In recent years, major studios have adopted a variety of release strategies that have seen the old ubiquitous model of a theatrical release followed by a digital/disc sale 90 days later fall away.
Arguably the most common now has a new premium tier of video on demand (PVOD) slipping into it – high-priced rentals or purchases ($20-$25 rentals) that come just weeks after the beginning of theatrical release but often weeks before regular VOD release ($7 rentals) and subscription video-on-demand (SVOD) services like Netflix, Disney+, Paramount+, etc.
Of all the major studios, Universal Pictures has been the most aggressive proponent of PVOD. While many studios wait up to 45 days after the movie opens to release a movie digitally, sometimes longer if that movie does well, Universal’s windows are shorter. Much shorter.
Universal’s agreement with exhibitors allows them to bring titles to PVOD platforms in as little as 17 to 31 days after they open in theaters, depending on how open they are. This has resulted in events like “Fast X” coming to PVOD this Friday – just 21 days after it opened in US theaters.
PVOD for Universal is also flexible. With no fixed window beyond the 17/31 day minimum, they can choose when to release a film in PVOD – allowing smaller films that don’t do well to arrive sooner, while blockbuster stories with legs can retain theatrical exclusivity longer.
In a new interview with The New York Times, Universal Filmed Entertainment Group President Donna Langley revealed that PVOD has become “a significant new revenue stream that didn’t exist three years ago” that has taken an “extremely positive impact” on the studio’s business.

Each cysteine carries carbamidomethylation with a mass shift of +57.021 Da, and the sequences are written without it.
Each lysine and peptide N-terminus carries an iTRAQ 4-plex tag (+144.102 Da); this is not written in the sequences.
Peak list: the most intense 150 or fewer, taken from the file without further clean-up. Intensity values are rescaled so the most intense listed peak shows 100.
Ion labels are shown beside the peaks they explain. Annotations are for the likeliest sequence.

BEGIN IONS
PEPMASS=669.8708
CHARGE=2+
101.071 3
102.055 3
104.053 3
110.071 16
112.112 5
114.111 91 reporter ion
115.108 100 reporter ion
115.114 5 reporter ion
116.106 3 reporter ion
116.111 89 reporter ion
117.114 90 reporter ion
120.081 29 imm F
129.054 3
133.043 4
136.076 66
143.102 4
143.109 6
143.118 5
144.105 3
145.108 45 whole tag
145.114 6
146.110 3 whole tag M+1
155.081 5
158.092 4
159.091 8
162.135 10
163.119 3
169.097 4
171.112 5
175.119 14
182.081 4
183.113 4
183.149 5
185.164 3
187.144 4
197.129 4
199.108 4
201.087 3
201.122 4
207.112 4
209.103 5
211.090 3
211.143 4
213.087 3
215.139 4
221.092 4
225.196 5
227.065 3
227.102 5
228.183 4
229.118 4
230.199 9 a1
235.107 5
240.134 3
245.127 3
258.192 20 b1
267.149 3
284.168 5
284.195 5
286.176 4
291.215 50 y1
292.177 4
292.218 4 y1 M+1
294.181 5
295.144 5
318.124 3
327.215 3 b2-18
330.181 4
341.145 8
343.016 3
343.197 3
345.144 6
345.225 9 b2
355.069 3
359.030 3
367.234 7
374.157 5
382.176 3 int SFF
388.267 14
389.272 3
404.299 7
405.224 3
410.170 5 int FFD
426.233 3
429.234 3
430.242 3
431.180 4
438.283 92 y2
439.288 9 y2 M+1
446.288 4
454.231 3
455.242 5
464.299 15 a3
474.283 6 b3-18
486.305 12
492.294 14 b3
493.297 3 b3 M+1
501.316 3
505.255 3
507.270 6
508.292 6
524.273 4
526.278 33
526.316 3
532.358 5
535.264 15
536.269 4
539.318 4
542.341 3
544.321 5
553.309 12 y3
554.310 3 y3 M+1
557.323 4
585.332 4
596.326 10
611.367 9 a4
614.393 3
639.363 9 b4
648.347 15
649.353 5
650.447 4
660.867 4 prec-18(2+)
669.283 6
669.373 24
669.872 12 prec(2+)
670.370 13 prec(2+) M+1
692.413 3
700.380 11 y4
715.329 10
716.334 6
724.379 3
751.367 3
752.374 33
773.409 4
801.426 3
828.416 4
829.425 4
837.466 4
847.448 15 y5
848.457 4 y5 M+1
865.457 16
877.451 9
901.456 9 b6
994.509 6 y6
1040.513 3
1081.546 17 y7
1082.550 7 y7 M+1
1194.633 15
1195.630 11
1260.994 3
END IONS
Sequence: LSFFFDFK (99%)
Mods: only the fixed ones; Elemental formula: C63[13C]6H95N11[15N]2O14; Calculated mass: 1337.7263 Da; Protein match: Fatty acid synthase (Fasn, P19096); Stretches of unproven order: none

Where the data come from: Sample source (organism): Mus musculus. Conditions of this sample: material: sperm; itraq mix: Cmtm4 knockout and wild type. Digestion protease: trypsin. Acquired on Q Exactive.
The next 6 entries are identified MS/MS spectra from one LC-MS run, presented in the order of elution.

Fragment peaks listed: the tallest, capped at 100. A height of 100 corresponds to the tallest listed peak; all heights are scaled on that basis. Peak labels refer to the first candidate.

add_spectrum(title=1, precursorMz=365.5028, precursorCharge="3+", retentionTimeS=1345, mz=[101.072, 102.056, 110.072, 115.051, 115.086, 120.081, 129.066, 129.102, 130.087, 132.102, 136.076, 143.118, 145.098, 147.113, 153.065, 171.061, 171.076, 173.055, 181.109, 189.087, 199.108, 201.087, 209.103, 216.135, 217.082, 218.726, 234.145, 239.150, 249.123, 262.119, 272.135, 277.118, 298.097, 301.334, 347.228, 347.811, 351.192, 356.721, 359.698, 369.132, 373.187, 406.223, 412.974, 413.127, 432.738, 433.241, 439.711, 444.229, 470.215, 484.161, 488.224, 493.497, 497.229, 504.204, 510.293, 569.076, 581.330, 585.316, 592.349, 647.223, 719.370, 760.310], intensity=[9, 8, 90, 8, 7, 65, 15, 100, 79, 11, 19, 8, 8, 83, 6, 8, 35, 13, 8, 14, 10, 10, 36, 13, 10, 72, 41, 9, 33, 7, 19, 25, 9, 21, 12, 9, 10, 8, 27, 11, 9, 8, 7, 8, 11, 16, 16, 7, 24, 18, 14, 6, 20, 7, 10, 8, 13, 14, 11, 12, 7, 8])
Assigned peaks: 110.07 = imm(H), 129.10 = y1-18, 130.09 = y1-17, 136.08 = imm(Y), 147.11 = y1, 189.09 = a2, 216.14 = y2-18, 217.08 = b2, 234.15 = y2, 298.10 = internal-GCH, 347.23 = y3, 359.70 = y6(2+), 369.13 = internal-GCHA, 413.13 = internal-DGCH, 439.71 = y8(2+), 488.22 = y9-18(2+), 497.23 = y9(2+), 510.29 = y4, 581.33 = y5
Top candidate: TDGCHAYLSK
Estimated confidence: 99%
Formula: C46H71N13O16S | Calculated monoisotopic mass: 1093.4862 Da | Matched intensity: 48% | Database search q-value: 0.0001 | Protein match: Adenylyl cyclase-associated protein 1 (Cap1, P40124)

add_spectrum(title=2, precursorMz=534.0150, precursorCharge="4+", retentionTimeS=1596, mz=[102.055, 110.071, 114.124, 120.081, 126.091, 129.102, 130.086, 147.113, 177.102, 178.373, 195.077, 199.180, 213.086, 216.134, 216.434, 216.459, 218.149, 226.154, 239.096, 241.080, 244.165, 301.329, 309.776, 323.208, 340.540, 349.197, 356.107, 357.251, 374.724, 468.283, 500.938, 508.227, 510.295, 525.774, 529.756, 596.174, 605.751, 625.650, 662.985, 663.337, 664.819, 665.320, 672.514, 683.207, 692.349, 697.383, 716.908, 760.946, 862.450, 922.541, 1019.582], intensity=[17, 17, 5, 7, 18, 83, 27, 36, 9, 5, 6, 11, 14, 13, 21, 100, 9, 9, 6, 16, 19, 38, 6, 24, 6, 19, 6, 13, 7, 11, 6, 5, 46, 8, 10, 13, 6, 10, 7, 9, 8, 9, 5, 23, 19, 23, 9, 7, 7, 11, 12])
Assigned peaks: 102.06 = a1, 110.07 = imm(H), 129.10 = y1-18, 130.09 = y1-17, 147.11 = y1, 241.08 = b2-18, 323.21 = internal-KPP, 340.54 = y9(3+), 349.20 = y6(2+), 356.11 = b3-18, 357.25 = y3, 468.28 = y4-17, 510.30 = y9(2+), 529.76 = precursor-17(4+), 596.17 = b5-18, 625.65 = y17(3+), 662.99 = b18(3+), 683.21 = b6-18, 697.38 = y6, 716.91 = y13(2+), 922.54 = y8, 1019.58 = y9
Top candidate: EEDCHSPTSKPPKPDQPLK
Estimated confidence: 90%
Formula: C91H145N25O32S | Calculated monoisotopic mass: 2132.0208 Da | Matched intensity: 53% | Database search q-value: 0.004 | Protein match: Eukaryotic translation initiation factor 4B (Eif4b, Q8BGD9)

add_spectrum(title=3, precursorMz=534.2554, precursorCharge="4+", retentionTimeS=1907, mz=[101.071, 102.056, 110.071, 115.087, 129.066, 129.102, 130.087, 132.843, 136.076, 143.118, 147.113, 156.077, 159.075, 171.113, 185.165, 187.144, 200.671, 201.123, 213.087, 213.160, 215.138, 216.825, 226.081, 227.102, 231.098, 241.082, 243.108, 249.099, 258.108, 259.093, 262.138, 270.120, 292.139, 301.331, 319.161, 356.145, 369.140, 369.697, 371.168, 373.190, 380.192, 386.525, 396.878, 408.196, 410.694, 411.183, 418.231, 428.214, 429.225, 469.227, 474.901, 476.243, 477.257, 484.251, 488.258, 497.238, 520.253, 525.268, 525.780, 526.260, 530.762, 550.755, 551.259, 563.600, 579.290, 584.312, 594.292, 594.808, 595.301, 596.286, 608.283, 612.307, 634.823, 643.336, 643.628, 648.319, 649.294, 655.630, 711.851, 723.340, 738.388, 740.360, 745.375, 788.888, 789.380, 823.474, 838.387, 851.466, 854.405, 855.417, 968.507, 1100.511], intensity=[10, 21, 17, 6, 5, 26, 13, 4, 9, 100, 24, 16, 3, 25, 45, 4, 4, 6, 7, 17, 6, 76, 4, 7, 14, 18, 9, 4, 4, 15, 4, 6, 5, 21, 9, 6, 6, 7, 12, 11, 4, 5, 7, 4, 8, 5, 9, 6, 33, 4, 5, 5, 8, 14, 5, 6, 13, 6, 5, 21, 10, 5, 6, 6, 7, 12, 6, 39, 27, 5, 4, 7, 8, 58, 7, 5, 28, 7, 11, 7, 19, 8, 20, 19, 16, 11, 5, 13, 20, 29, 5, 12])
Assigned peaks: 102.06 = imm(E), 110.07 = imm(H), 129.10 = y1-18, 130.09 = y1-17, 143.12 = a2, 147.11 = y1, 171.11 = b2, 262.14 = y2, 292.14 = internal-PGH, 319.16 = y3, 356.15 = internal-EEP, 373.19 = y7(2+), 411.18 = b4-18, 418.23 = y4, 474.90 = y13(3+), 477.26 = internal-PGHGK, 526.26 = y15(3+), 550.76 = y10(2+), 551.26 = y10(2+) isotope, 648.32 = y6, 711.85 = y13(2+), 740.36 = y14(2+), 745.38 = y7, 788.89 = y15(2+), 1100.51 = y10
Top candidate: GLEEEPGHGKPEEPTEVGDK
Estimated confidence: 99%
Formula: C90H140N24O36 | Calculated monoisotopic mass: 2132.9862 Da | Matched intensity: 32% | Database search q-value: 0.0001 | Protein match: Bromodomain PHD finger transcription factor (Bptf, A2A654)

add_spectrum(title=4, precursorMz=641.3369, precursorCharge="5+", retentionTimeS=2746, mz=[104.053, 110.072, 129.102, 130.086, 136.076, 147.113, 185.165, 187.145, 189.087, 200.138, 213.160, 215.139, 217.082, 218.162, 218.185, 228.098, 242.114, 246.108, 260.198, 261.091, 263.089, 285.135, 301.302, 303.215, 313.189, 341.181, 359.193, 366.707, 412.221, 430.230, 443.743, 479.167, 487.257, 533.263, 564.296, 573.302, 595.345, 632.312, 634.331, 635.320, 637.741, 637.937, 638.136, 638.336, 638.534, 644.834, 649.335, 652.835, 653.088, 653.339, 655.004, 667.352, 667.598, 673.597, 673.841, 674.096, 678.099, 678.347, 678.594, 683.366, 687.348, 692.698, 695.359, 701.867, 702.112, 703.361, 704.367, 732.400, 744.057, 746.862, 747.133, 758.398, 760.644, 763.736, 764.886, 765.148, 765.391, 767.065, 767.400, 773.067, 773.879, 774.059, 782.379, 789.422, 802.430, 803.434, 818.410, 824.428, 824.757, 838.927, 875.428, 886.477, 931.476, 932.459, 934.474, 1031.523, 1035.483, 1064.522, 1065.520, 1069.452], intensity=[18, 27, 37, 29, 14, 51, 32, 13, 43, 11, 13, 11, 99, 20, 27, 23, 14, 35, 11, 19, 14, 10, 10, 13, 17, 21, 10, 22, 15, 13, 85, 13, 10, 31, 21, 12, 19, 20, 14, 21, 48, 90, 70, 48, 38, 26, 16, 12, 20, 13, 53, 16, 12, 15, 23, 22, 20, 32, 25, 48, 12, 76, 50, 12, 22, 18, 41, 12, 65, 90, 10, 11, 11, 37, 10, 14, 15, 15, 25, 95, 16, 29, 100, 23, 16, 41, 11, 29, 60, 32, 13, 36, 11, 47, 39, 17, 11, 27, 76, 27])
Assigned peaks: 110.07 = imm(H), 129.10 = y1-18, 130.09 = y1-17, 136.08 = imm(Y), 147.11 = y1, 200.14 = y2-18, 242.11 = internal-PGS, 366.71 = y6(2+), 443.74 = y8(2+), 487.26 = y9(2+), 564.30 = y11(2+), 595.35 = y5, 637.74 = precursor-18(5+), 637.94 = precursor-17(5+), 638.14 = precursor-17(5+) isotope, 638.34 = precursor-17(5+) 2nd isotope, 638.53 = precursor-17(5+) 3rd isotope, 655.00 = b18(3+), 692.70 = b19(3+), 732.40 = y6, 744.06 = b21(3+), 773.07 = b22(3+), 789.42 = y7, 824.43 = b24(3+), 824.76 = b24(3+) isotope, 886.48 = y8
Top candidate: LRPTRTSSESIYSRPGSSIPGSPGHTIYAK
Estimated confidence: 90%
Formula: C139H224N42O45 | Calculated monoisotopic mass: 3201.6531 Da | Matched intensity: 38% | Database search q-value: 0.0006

According to the outlet, Universal has made more than $1 billion in less than three years from PVOD revenue and, more importantly, has done so with little or no decrease in box office sales or revenue. VOD regulars. In some cases, box office sales increased when films became available in homes. In a real surprise, the impact on traditional VOD sales was also apparently negligible, with only a small drop in revenue from the traditional low-cost rental of a film and sales through releases.
This basically means that PVOD hasn’t really cannibalized box office or VOD sales, but Universal has found a new revenue stream. Langley goes so far as to say that Universal probably should have produced fewer films this year without PVOD sales. Universal Pictures & Focus Features between them are expected to release around 26 movies in theaters this year alone.
A shining example is “The Super Mario Bros. Movie”, the highest-grossing movie of the year so far. The film hit theaters on April 5, then arrived on PVOD 41 days later on May 16. Over the past three weeks, it reportedly generated both an additional $30 million at the domestic box office and over $75 million in PVOD revenue. Films like ‘Jurassic World: Dominion’, ‘The Croods: A New Age’ and ‘Sing 2’ have each reportedly raised over $50 million from PVOD.
Has it cannibalized the box office? According to Box-Office Mojo, the weekly drop rate for “The Super Mario Bros. Movie” over the past three weeks has been around 20-29%. Within three weeks of its availability on PVOD platforms? A decrease of 33 to 52% from one week to another.
Other studios shunned PVOD as a source of revenue in favor of sticking to theatrical releases with large 45-60 day windows followed by simultaneous SVOD and VOD releases. Which approach works best? Even with PVOD, Universal still held the largest domestic box office market share of any distributor last year at 20.86%.
For more details, head to The New York Times.